Posts tagged ethnicity

Calling race a “social construct” does not mean that the biological ancestry — and specifically West African ancestry — of African Americans is mythical. It also doesn’t mean that my ancestry has no actual implications. (See the map of sickle-cell density above.) And in the future, it may mean even more. Ancestry — where my great-great-great-great grandparents are from — is a fact. What you call people with that particular ancestry is not. It changes depending on where you are in the world, when you are there, and who has power.
Ta-Nehisi Coates  (via theatlantic)

Despite the fact that constructivism is the dominant perspective on nationalism (only instrumentalist, which could be thought of as a peculiar subtype of constructivism, rivals it) in academia, it’s one of the toughest concepts for many students to grasp. Especially since so many academic works implicitly rely on primordial it’s assumptions whenever they tackle ethnicity, culture, religion, or other similar concepts. And especially if they do so in quantitative studies.

From globalvoices:


Cecile Kyenge has already been welcomed by the worst of Italy as we should have expected. But she will not be afraid.

Two months after the February 2013 Italian general election, Prime Minister Enrico Letta, selected by President Giorgio Napolitano to create a consensus government, revealed the members of his team. Among the surprises was the nomination of Doctor Cecile Kyenge, specialist in Opthamology, as Minister of Integration.
Originally from the Democratic Republic of Congo, she is the first immigrant ever to accede to a ministerial position in Italy. 

Emphasis mine. Interesting to see Europe countries becoming increasingly more aware of their status as an “immigrant” countries. I’m curious to see how this changes national imaginaries (yes, I’m a constructivist) in one of the most “nationalist” of continents.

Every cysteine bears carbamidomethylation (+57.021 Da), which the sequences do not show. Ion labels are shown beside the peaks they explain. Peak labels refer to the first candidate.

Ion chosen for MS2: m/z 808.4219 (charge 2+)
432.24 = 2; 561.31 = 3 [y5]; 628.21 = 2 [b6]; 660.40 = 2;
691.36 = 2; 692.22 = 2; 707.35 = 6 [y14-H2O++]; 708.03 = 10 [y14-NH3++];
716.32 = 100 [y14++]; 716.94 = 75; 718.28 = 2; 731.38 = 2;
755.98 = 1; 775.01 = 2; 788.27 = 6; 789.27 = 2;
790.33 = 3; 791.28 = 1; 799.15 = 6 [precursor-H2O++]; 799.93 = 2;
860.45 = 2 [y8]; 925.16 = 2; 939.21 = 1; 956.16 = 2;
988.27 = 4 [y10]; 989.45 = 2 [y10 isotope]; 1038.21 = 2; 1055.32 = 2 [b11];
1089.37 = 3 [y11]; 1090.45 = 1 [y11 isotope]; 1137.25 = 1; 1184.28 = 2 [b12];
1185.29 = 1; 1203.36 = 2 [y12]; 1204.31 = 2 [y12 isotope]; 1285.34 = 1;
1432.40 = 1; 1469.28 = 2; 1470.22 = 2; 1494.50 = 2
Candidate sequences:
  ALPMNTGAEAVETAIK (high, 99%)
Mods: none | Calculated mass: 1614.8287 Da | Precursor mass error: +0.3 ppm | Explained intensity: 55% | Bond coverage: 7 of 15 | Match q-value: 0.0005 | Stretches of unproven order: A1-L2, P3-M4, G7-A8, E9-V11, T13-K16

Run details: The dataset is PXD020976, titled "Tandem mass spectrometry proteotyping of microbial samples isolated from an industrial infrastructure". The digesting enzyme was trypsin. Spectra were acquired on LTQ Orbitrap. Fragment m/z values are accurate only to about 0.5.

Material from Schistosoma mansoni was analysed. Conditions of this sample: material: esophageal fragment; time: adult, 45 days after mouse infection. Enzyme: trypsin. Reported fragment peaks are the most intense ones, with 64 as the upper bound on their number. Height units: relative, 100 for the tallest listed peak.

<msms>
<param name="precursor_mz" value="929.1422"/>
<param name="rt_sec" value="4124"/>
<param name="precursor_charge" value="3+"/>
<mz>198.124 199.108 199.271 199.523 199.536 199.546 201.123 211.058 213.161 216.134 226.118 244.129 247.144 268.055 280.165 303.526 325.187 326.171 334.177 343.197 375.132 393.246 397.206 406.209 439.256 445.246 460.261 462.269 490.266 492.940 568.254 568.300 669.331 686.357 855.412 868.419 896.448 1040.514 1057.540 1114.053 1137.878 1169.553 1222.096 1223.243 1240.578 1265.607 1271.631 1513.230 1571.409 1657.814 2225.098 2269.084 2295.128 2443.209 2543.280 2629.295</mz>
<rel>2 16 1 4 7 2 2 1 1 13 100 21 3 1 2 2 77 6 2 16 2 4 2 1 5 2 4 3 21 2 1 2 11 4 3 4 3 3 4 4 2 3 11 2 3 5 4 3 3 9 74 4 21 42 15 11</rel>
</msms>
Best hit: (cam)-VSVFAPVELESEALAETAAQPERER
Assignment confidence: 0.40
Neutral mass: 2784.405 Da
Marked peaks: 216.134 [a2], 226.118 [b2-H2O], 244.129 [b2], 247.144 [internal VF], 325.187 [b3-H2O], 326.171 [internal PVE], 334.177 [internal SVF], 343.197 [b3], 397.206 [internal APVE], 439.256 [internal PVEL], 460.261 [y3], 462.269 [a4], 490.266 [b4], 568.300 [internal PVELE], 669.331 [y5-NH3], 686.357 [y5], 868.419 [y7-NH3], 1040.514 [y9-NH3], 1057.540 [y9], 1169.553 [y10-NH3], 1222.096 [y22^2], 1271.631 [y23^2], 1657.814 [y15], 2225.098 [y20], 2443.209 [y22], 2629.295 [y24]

From globalvoices:

Cecile Kyenge has already been welcomed by the worst of Italy as we should have expected. But she will not be afraid.

Two months after the February 2013 Italian general election, Prime Minister Enrico Letta, selected by President Giorgio Napolitano to create a consensus government, revealed the members of his team. Among the surprises was the nomination of Doctor Cecile Kyenge, specialist in Opthamology, as Minister of Integration.

Originally from the Democratic Republic of Congo, she is the first immigrant ever to accede to a ministerial position in Italy. 

Emphasis mine. Interesting to see Europe countries becoming increasingly more aware of their status as an “immigrant” countries. I’m curious to see how this changes national imaginaries (yes, I’m a constructivist) in one of the most “nationalist” of continents. 

From theatlantic:

How Cuban Villagers Learned They Descended From Sierra Leone Slaves

Even the Afro-Cubans who kept alive the songs and dances of this specific chiefdom had lost all knowledge of where they originated. Only by a long and arduous search, and with a great amount of luck, did my thousands of informants lead me here, where on my first visit the people looked at my screen in utter astonishment, said “they are we,” and then joined in with the songs.
Read more. [Image: They Are We]


Fascinating.

From theatlantic:

How Cuban Villagers Learned They Descended From Sierra Leone Slaves

Even the Afro-Cubans who kept alive the songs and dances of this specific chiefdom had lost all knowledge of where they originated. Only by a long and arduous search, and with a great amount of luck, did my thousands of informants lead me here, where on my first visit the people looked at my screen in utter astonishment, said “they are we,” and then joined in with the songs.

Read more. [Image: They Are We]

Fascinating.

Code Switch: How Code-Switching Explains The World

From nprcodeswitch:

imageGene Demby, Code Switch’s blog host, writes:

So you’re at work one day and you’re talking to your colleagues in that professional, polite, kind of buttoned-up voice that people use when they’re doing professional work stuff.

Your mom or your friend or your partner calls on the phone…

This should be awesome. Instant follow on Tumblr.

The slideshow for the talk I gave today (hopefully YouTube clip to follow) on “Being Hispanic/Latino in Academia.” Thanks to everyone who came out to hear me.

The first part (mostly pictures) was just a backdrop for me to talk about my least favorite question: “Where are you from?” It’s a complicated question to answer for a lot of reasons. I was born in Bolivia, but grew up in Michigan. But, mostly, the assumption that I can’t be “from here” (even though I’m a natural-born citizen—for some reason SlideShare crops my US passport oddly).